Reminiscing an old generation of Need for Speed and hopes for the future.
Maybe I’m too old and nostalgic for my own good, but I’ve been spending the last few days reminiscing an era of Need for Speed I grew up with. I started the franchise with Need for Speed: Porsche Unleashed. However, one generation of Need for Speed games left a permanent mark. It was during one sleepover when I saw my cousin playing Need for Speed: Underground.
I was intrigued and captivated by it. It was unlike all the other racing games I’ve seen like Ridge Racer or Gran Turismo. This game focused on the underground street racing scene hence the title. The into set the tone really well with the Mitsubishi Eclipse GSX establishing the prominence of Japanese sports cars and tuner culture in a perfectly constructed, high energy clip that immortalized the car in the hearts of the youth playing the game at the time. No doubt, many of them have since gone on to look for examples of the eclipse gsx for sale thanks to the game. You could customize your car’s body and performance to your own delight. There was also a storyline-driven career mode which I found lacking in other racing titles. It was a complete reboot from their past titles.
I should say that Midnight Club came out ahead of NFS: U, but I’ll admit that I didn’t know that series existed until NFS introduced me to the underground scene. Sorry Rockstar, Electronic Arts did racing better than you this time.
I don’t normally play racing or other sports video games because there’s usually no context as to why you’re playing the game. As a gamer who loves games driven by compelling narratives and characters, the aforementioned games hardly appealed to me. However, I did enjoy the sports games that had even the smallest hint of a story in them.
I loved games that gave players the power to create and/or build up your own character or ride. Sometimes you had a back story and you’re seeking either fame or revenge. It made me feel like I was playing a role-playing game because I cared about who I was in the game instead of simply chasing points.
Rising up through the Blacklist in Need for Speed: Most Wanted wasn’t just some random leader board. There’s a heightened sense of pride, prestige, and accomplishment each time you beat a rival. The story lines may be cheesy, but it gave you a reason to care. You’re not just playing to beat the game. That’s what the comic strip and live-action cut scenes were there for.
It’s usually the same story: A douche bag alpha dog either cheats or taunts you mercilessly. Let’s not forget the hot babe that runs to you after she realizes what a mean loser her current squeeze is! This isn’t so different from the other games we play. We’ll do anything to put the villain in his place and save the damsel-in-distress. It’s a nice to have a human face and personality behind your foes and allies as it adds meaning to what we do in-game.
Having a narrative isn’t the only strong thing that made this generation of Need for Speed games successful. The Run was story driven but it lacked key features most fans were looking for. You didn’t have the ability to freely roam a map and customize your ride’s appearance and performance to your own liking. If it’s any consolation, you could change the colour but I think that’s really it.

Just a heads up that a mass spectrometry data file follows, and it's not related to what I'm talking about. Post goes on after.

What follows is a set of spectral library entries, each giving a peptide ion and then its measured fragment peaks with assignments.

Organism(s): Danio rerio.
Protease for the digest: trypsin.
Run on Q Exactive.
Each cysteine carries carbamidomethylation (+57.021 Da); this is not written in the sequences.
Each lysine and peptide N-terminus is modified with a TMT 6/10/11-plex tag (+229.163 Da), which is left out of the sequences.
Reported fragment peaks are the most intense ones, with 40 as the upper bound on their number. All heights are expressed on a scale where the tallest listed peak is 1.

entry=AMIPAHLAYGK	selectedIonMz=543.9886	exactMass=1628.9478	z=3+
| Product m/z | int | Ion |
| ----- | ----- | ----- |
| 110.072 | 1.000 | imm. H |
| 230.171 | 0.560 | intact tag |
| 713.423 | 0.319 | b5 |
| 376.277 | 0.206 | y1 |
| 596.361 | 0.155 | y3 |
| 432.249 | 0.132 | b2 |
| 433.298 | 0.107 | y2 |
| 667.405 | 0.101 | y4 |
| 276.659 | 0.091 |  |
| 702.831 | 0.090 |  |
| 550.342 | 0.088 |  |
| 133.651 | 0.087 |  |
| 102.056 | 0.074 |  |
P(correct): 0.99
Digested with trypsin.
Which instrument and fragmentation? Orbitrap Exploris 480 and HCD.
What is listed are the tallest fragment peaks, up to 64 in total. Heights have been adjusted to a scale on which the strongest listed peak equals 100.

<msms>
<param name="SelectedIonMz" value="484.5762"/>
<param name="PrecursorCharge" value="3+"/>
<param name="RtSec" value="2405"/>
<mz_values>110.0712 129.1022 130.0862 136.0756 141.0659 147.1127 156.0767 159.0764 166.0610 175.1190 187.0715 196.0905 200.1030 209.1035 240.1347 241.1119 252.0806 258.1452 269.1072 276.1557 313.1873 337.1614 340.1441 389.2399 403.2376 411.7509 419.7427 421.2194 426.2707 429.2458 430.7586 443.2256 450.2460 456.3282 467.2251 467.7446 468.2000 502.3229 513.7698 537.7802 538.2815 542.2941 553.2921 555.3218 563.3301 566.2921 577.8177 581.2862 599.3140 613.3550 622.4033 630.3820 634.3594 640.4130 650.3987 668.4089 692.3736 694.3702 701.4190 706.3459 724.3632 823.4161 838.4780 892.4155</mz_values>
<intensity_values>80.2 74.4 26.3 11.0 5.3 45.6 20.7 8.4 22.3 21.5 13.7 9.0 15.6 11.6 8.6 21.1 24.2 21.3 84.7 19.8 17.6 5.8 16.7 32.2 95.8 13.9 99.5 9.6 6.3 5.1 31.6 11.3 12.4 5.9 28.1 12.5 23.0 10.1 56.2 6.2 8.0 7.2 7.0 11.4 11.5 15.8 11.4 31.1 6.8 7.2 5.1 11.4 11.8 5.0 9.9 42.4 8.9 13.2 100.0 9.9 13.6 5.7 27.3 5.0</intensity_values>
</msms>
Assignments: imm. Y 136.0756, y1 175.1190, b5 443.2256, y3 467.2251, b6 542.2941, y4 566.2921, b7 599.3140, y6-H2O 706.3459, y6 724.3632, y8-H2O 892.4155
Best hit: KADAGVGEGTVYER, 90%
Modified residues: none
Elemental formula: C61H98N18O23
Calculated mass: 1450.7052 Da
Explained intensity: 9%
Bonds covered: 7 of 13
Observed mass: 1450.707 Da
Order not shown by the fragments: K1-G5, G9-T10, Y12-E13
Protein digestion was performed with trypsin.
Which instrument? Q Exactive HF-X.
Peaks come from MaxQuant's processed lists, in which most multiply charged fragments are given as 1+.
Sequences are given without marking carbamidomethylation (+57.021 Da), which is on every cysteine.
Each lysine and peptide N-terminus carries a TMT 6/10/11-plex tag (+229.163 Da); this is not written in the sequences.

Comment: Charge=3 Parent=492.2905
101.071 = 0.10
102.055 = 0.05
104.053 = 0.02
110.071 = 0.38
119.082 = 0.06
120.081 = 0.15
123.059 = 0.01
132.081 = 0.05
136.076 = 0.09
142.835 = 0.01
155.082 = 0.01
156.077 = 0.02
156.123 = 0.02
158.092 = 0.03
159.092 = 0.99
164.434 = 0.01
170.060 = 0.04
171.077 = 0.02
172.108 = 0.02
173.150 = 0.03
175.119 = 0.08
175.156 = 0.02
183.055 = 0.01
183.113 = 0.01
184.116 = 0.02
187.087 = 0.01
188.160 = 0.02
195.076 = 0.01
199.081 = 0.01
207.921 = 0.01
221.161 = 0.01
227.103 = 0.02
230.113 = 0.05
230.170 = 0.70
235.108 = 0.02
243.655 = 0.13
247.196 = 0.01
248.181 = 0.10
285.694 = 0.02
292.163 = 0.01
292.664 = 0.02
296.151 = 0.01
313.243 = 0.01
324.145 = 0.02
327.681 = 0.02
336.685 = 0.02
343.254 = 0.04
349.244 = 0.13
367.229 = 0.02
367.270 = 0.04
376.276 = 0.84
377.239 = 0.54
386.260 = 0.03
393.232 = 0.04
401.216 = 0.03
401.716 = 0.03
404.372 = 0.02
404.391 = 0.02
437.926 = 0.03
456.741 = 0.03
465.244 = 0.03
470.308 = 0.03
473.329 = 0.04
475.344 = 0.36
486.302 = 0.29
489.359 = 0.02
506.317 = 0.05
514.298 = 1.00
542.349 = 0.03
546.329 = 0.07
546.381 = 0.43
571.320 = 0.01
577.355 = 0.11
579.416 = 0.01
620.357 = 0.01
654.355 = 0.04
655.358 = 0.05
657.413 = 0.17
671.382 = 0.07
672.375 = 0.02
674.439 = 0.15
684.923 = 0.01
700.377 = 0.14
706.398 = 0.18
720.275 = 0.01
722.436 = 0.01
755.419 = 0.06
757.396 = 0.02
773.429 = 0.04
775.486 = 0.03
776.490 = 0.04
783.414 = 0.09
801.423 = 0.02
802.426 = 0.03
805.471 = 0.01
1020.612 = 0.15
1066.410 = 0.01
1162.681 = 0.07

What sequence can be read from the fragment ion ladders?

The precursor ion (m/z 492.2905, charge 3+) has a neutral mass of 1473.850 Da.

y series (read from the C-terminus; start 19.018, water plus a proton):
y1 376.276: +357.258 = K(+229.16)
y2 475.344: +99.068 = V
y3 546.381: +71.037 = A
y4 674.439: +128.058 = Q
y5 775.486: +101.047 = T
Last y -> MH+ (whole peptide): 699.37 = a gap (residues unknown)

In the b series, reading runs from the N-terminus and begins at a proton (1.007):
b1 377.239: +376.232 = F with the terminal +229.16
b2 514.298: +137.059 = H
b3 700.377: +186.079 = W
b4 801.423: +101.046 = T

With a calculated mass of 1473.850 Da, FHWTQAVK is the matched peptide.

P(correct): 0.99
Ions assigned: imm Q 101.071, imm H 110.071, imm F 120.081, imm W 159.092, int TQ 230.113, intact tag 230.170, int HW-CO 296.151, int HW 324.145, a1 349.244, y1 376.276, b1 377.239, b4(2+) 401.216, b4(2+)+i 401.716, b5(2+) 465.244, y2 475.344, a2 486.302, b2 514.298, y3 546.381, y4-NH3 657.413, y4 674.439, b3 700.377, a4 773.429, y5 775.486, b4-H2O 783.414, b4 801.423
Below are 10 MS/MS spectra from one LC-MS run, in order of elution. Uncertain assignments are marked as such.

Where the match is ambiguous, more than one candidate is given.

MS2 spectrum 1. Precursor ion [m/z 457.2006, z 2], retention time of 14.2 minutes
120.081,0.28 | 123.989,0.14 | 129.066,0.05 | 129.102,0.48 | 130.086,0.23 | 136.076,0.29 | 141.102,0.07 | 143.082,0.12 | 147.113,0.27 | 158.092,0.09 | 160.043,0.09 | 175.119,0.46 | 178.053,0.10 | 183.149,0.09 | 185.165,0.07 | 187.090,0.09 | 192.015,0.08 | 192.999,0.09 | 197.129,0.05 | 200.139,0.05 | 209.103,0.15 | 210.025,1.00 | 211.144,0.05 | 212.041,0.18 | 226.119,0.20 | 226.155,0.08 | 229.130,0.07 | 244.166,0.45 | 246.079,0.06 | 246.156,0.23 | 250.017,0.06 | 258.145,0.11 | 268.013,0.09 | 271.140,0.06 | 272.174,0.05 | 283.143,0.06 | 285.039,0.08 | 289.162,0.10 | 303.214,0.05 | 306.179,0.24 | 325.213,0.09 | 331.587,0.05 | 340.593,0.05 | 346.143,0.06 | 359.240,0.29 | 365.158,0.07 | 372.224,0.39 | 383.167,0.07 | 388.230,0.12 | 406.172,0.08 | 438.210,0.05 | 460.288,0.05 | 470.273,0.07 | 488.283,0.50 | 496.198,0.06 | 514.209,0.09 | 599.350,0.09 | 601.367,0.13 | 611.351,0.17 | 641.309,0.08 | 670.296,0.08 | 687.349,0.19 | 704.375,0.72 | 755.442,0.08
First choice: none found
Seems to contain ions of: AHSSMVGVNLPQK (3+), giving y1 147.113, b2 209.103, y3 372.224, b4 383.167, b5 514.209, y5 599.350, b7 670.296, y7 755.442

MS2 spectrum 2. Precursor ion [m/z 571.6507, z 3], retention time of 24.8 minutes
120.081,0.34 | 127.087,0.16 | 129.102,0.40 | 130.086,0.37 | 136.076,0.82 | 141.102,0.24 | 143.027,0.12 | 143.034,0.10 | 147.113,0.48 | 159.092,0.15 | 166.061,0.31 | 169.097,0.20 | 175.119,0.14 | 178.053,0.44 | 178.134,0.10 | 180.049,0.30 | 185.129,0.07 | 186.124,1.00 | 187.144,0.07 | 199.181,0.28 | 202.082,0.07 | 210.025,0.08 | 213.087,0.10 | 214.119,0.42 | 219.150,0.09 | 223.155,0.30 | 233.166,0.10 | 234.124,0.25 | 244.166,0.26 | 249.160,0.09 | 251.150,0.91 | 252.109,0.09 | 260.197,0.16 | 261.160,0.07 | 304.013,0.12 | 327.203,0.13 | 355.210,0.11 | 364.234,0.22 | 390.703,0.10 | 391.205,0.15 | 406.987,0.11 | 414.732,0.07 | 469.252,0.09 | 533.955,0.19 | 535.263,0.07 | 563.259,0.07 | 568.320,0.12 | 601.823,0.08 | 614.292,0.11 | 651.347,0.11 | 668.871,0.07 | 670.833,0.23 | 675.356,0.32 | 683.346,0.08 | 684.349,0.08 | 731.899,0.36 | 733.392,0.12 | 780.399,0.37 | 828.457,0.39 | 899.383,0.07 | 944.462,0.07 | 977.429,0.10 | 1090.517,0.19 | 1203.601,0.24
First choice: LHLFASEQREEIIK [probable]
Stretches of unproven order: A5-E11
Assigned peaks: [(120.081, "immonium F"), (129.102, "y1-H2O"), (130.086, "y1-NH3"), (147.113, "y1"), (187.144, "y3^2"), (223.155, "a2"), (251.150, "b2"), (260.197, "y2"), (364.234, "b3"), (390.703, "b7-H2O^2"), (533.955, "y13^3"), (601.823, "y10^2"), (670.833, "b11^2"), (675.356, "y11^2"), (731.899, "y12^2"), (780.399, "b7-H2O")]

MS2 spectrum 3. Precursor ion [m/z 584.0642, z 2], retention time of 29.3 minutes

I think it was appealing to a lot of gamers to design their ride based on the style of the import scene. It gave you the freedom to the design your car as you fit. You could have spinning rims, tinted windows, fancy doors, unique artwork on your vehicle’s body among many other things. People constantly criticize NFS for not being as precise and accurate as its counterparts but that’s not why I play these games. I play them because I want to play the role of an up and coming street racer and immerse myself in the underground racing culture.
It was also fun doing sponsorship missions by racking up style points. Pimp up your ride and you’ll be featured in some magazine. I’m one of those players who over pimps their vehicle with too many add-ons. It’s little things like this in addition to building your reputation that makes these types of games appealing to a role-playing gamer like myself.
The new Most Wanted (2012) brought back open-world exploration, cop pursuits, and the Blacklist. However, in-depth vehicle customization was still a missing component. When I first heard about this, I was definitely excited because I thought that they were going to bring back the elements I loved from old Need for Speed games. In the end, it was indeed a reboot of Most Wanted but it didn’t keep the spirit of it.
A lot of people say that the Need for Speed franchise is experiencing a decline and EA’s CEO even admitted it in 2010. However, EA reported that Hot Pursuit (2010) sold over 8.5 million units in 2011. Sales figures weren’t released for the reboot of Most Wanted but it was said to have outperformed The Run.
Maybe gamers are over the whole underground racing scene? Still, I bet bringing back some of its elements back would only serve to bring them more sales in the future. A part of me is still hoping for a proper Underground or Most Wanted reboot. My heart skipped a beat when there were rumors floating around that there was one in development. Sadly, it was quickly debunked by a Criterion developer.
That doesn’t mean that they will never ever do one in the future. There’s always a possibility but it may take a while. If they do decide to completely move on, I’m not opposed to it. It will break my heart but I’ll recover. I just hope that the Need for Speed franchise brings back the experience of being an up and coming racer as opposed to simply driving for points. If that’s the case, then what makes them so different from all the other racing games out there?